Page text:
Summer has come and we see summer workout plans popping all over the web. It’s true that it’s a great time to put your body in shape. But your brain as a muscle needs practice so you should not forget about training it.

I’m no fitness coach and I leave it up to you for the physical part but I’ll share with you a summer program for the latter.

Why would you need training?

We developers have the chance to work in an exciting field. Things are moving fast, new languages and frameworks are popping out regularly, sometimes a bit too much (I’m looking at you JavaScript community).

Never being bored is great but the downside is that we need to constantly update our knowledge and skills if we want to stay in the game and not get outdated and be replaced by newer versions aka “young graduates”.

So in other words: Practice, upgrade your skills and learn new ones.

Learning Programming Languages

Learning new languages is always beneficial. Whether it’s for getting new jobs opportunities or for your own culture.

Let me tell you something that might surprise you. The only way to be an expert in your preferred technology is to know different ones. I’m not telling you to scatter yourself around but just to open yourself to others ways of thinking.

And you never know. This odd language you learnt for fun because it had no “real world” purpose might become the next big thing in your field.

Look at the functional programming trend. Functional languages have been around for decades and people with a beard less than twenty centimetres long didn’t care. Now hipsters have long beards and web developers want to go functional.

In this post I’m going to share with you my personal selection of cool languages.

Rust

Rust is a modern language born at Mozilla. It supports various programming styles such as pure-functional, concurrent-actor, imperative-procedural and object-oriented.

This makes it a good multi-purpose language tailored for modern systems.

I believe it could someday become the new C.

More info: http://www.rust-lang.org/

Go

Go is developed at Google. It’s syntax derives from C but adds some features you can expect from a modern language.

If Go is old news (it was announced in 2009), it’s quite easy to learn and a lot of tools are now based on it so I think it’s worth having a look at.

More info: https://golang.org/

Elixir

Let’s be honest, I love Ruby. I’ve been coding in Ruby for years and I’m still using it on a daily basis for many of my tasks. I also like Erlang for its power when it comes to coding distributed systems. So when I discovered Elixir I was really excited.

Elixir is a functional language created by José Valim at Plataformatec.

Rubyists know José well as he’s been a long term contributor and core team member of the Ruby on Rail framework.

Elixir feels a bit like Ruby except it runs on the powerful Erlang VM, BEAM. Definitely worth having a look at especially if you’re interested in learning functional programming.

I’m also convinced that it will become the next big thing for the Web.

More info: http://elixir-lang.org/

OCaml

Interesting one. OCaml (Objective Caml) is an implementation of Caml created in 1996 by Xavier Leroy, Jérôme Vouillon, Damien Doligez, Didier Rémy and their collaborators.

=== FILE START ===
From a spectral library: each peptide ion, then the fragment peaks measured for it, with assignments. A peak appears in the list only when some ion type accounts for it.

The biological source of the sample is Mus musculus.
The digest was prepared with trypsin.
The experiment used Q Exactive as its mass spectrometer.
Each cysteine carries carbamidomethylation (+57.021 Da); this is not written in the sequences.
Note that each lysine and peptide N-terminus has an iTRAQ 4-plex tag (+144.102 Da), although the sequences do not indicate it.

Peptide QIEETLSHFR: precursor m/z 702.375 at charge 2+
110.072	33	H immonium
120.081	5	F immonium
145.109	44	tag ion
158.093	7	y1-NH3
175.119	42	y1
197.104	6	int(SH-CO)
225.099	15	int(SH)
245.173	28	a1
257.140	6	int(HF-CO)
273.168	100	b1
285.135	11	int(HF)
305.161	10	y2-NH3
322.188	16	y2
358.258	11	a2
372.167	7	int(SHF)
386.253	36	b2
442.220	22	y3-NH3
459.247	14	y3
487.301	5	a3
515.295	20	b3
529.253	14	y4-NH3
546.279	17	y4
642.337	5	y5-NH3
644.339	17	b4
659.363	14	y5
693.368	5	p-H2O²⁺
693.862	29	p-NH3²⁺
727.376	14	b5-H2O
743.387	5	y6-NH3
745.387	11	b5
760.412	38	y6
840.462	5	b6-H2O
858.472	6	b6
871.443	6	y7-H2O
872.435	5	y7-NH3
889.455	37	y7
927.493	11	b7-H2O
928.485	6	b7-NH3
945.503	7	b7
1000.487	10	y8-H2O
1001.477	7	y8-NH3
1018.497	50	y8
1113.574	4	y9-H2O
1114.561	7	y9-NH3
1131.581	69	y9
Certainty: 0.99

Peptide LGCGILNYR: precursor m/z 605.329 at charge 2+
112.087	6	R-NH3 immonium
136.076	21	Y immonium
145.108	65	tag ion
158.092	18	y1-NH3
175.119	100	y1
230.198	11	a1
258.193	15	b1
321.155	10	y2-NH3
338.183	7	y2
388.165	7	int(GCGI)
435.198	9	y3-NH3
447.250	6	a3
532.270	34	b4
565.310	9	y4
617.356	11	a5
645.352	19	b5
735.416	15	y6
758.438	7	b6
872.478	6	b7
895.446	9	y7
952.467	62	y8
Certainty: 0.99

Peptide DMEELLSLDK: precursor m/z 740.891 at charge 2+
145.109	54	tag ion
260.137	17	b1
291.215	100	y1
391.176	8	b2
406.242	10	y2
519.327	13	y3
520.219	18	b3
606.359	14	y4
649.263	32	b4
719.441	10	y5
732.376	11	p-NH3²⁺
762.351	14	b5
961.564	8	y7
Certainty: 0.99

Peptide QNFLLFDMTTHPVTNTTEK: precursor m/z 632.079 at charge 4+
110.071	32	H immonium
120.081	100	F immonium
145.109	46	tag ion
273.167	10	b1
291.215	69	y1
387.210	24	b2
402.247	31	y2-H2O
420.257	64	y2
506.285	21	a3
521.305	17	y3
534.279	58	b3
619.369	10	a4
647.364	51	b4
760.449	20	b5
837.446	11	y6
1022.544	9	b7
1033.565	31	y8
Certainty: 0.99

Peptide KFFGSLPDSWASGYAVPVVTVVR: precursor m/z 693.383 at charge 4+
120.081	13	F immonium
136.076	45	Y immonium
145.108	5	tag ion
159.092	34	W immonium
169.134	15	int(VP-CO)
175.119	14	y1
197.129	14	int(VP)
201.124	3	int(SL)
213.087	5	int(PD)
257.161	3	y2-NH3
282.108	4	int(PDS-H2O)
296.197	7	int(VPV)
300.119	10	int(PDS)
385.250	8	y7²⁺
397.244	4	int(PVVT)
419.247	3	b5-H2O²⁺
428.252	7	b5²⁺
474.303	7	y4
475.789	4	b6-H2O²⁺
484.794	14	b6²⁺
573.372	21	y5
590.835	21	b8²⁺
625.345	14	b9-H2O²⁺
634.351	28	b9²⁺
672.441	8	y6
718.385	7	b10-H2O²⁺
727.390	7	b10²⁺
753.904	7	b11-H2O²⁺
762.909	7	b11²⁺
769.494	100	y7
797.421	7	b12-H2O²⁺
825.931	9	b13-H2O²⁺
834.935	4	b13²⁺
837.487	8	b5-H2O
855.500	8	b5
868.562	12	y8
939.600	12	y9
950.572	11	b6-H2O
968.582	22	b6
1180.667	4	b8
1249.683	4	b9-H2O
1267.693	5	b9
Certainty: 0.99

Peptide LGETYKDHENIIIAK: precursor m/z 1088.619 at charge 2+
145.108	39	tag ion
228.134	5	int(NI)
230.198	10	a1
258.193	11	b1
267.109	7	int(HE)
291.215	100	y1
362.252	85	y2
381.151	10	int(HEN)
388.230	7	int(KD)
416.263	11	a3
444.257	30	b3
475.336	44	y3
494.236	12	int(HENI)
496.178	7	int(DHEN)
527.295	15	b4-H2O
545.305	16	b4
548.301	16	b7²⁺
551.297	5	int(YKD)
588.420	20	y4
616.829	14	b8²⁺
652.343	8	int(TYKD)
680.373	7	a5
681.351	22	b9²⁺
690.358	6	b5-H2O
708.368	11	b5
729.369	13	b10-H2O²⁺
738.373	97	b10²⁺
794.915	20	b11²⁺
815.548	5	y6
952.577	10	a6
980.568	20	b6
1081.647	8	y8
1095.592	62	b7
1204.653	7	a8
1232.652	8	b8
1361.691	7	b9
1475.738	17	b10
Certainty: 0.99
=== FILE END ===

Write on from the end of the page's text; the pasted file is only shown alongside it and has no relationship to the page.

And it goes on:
It has long been considered a tool for academics and university students with no industrial use. I was thinking that too until a friend of mine showed me I was wrong.

What if I tell you that Facebook is building some of its main tools with OCaml? That’s another proof that one can create new fashion with old stuff.

If you’re willing to dive into the functional programming world, I think OCaml is the way to go. Unless you prefer the hard path and turn to Haskell.

Here’s a good read on the topic: Why OCaml, why now?

More info: http://ocaml.org/

Scala

Scala is a general-purpose language running on the JVM (Java Virtual Machine). It is object-oriented and functional. Its very strong static type system allows for a great conciseness ans smaller programs.

What I find really interesting with Scala is its seamless interoperation with the Java ecosystem.

It might be confusing for beginners and a steep learning curve but if you’re serious about application development in a JVM environment just go for it.

More info: http://www.scala-lang.org/

LiveScript

LiveScript is yet another language which compiles to JavaScript.

It was created putting CoffeeScript and Haskell in a blender together. At least I believe it happened this way.

It provides a lot of niceties for doing functional-programming but also assists in other programming styles.

I built a small application with it once and it’s surprisingly easy get started with. So if you’d like to spice-up your Javascript practice give it a go.

More info: http://livescript.net

Let’s code now!

I’m not saying you should learn all of these languages or they will all replace your beloved PHP or Java in the next 6 months. I just believe that as developers we need to go out of our comfort zone from time to time to reach the next level.

I shared with you my own list of interests but there are many other possibilities. You could try C, Java, PHP, Ruby or Python if you never did. The list goes on… Just pick something new and build some stuff with it.

For the next part I’ll come back with some cool web frameworks. Until then have fun coding and share your own favourite languages in the comments if you’d like.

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PAYMILL Editorial Team

The PAYMILL Editorial Team is working hard to provide you with interesting insights and useful tipps for your daily work. Leave us your feedback in the comments section.